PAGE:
To summarize the essay, the writer feels that Catholics should not blog. Why?
1) It's addictive and wastes time, much like television.
2) Anonymous people take great delight in stirring the pot.
3) Snarky comments are encouraged.
4) The English language is greatly maligned.
5) de facto anti-clericalism
I will be the first to admit the Internet is a vast ocean and certain parts of it are nothing less than raw sewage. I think most people who know those spots will try to avoid them. Addiction to pornography is a very serious problem but so are apathetic officials who allow a strip club to open near a school. Problems like these are not relegated to the internet. It only means we as Christians need to be more vigilant than ever.
His point about television is well taken, but I disagree with a straight comparison. Spending hours watching television can be mind-numbing. There is no interaction. Information is coming at the viewer with little time to process or respond. It's straight, in-your-face programming that can negatively affect a person if they don't balance their life with other mental fare.
The internet, however, is a far different animal. Not only does it disperse information, it dissects it, analyzes it, and applies it - sometimes in one fell swoop. The internet connects individuals who otherwise would never have met. (And sometimes that's not a good thing.) Finally, the internet is able to reach a larger audience within a shorter amount of time than any other medium in history. It is an amazing invention, filled with inherent weaknesses but also strengths.
Now, anonymity? Ah, that is truly the bane of many a blogger. Blog software now offers the ability to disallow anonymous comments. Some message boards are enforcing signature rules to prevent them. But I still think a certain degree of anonymity can be helpful, especially if one is discussing controversial developments within a competitive industry. Take for example scrapbooking. (I know, a silly example but bear with me.) The scrapbooking industry went from a small hobby in 1995 to a 2 billion dollar industry today. Along with all that dough comes the pretenders, the wannabes, and the sharks.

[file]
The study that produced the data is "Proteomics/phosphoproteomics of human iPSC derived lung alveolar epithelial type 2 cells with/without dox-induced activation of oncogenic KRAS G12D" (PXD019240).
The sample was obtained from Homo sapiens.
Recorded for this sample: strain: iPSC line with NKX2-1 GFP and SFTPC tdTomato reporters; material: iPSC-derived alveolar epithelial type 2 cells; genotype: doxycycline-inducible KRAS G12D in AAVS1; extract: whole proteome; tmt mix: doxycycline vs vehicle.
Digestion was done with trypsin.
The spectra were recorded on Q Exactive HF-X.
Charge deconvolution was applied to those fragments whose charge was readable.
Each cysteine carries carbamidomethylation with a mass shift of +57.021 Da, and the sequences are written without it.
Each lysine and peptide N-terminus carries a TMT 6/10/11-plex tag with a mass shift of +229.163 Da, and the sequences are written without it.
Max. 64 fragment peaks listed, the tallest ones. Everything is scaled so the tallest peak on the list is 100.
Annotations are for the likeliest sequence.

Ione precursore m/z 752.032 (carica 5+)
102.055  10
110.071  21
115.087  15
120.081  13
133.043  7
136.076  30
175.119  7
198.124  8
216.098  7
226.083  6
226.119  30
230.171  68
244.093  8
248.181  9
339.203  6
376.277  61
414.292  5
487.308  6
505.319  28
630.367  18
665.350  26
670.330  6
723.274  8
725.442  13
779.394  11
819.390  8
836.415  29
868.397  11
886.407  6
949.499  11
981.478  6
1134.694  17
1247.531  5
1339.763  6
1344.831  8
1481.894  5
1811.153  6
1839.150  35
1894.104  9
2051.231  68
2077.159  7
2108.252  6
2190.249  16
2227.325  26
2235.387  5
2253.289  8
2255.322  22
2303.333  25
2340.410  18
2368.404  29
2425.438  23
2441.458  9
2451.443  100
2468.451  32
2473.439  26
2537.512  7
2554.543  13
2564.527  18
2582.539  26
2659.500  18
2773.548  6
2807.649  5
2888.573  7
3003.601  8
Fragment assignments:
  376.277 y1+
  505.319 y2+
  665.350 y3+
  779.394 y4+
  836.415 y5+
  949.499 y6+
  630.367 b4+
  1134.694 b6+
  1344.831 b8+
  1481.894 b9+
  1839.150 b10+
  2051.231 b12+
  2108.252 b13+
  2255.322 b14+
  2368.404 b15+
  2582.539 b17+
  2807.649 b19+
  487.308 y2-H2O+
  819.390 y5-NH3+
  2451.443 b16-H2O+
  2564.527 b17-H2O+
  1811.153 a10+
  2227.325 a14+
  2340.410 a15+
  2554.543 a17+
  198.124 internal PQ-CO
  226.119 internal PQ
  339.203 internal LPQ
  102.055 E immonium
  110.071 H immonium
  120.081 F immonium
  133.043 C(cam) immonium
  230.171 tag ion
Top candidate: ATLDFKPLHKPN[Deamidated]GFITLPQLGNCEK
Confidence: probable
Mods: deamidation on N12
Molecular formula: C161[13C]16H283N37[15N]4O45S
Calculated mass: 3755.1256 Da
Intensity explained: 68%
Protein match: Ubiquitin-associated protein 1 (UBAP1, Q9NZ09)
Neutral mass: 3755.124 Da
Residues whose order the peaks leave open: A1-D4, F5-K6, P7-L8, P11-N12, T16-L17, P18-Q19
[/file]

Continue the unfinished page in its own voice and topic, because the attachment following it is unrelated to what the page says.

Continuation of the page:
There is great competitiveness within the industry to be a member of a design team. Design teams create layouts using their manufacturers products. (Such as paper and embellishments.) But the industry had turned into such a back-biting, hostile environment that some decided to comment anonymously on faceless blogs. Why? If their real name was discovered, it was almost certain they'd be blackballed from future publishing opportunities. Is it fair? Of course not. But I can't blame the ladies for trying to keep hidden so they can earn a few extra bucks for their families.
So perhaps there is someone within a parish who is stuck there but wants to vent anonymously. Of course in a perfect world, it would be great to go to a trusted spiritual adviser, but what if they have none? We are built for relationship and if the only way someone can find it is through the internet, then so be it. It's not perfect but at least it's something.
Snarky comments? Do we really have that much of a thin skin? I've been saddened to see our society descend to lower levels of rudeness but what is the answer? Put someone's head in a half-Nelson until they cry "Forgive me Father, for I have sinned!"? Sure. Like that's going to happen.
As far as the English language being maligned...well, you see what I do to it. Sure, there are many bloggers who Talk. Like. This. But I read them anyway because you never know when you'll stumble upon a life lesson God wants you to learn. He made even the simple wise, so as far as I'm concerned, I try to give everyone equal time.
Finally, the anti-clericalism. Yes, it exists. Is the answer to simply turn off the computer? Why not respond with a thoughtful argument? I have witnessed many such intelligent discussions on various websites and message boards. And yes, people did respect one another. I know. Amazing. But it can happen.
At the end of this fellow's essay, he lamented the fact that good writers couldn't make a living with all the "free content" online. I think this is the real reason for the essay. He's upset because people are spending so much time eating junk food that they can't possibly consume his Filet Mignon. Good writing, he bemoans, is ignored while the masses lap up "dumbed-down" ideas.
I say his complaint is the very same of classical pianists, ballerinas, and barbershop quartets. The masses have always clamored for the simple and easy. Anything that requires thought is usually passed over for the latest Paris Hilton development.
So what's the answer?
Keep ringing the bell. Don't give up and don't abandon the greatest tool of communication the world has ever seen. I came back to the Catholic church precisely because I was online. If it weren't for blogs, I never would have discovered the Traditional Latin Mass, the Roman Missal of 1962, Gregorian Chant, the Divine Hours, Archbishop Fulton Sheen and his Wartime Prayer Book, the saints, the great selection of Catholic newspapers, Theresa Tomeo, Dr. Scott Hahn, EWTN, Ave Maria Radio, the new Catechism of the Catholic Church, a "Coming Home" program for Catholics, the right parish for me, a multitude of new online friends...the list could go on.
I'm especially grateful for the friends. God knew I was going to be making a decision that would not be popular with my non-Catholic Christian believers. He also knew I'd need support as I re-entered the atmosphere. Sure enough, He was faithful by providing me the right friends at the right time.
So should Catholics blog? Only if you want to continue Jesus Christ's mandate to find the lost and make sure they hear the good news.
If not, there's probably a "Matlock" episode you can watch.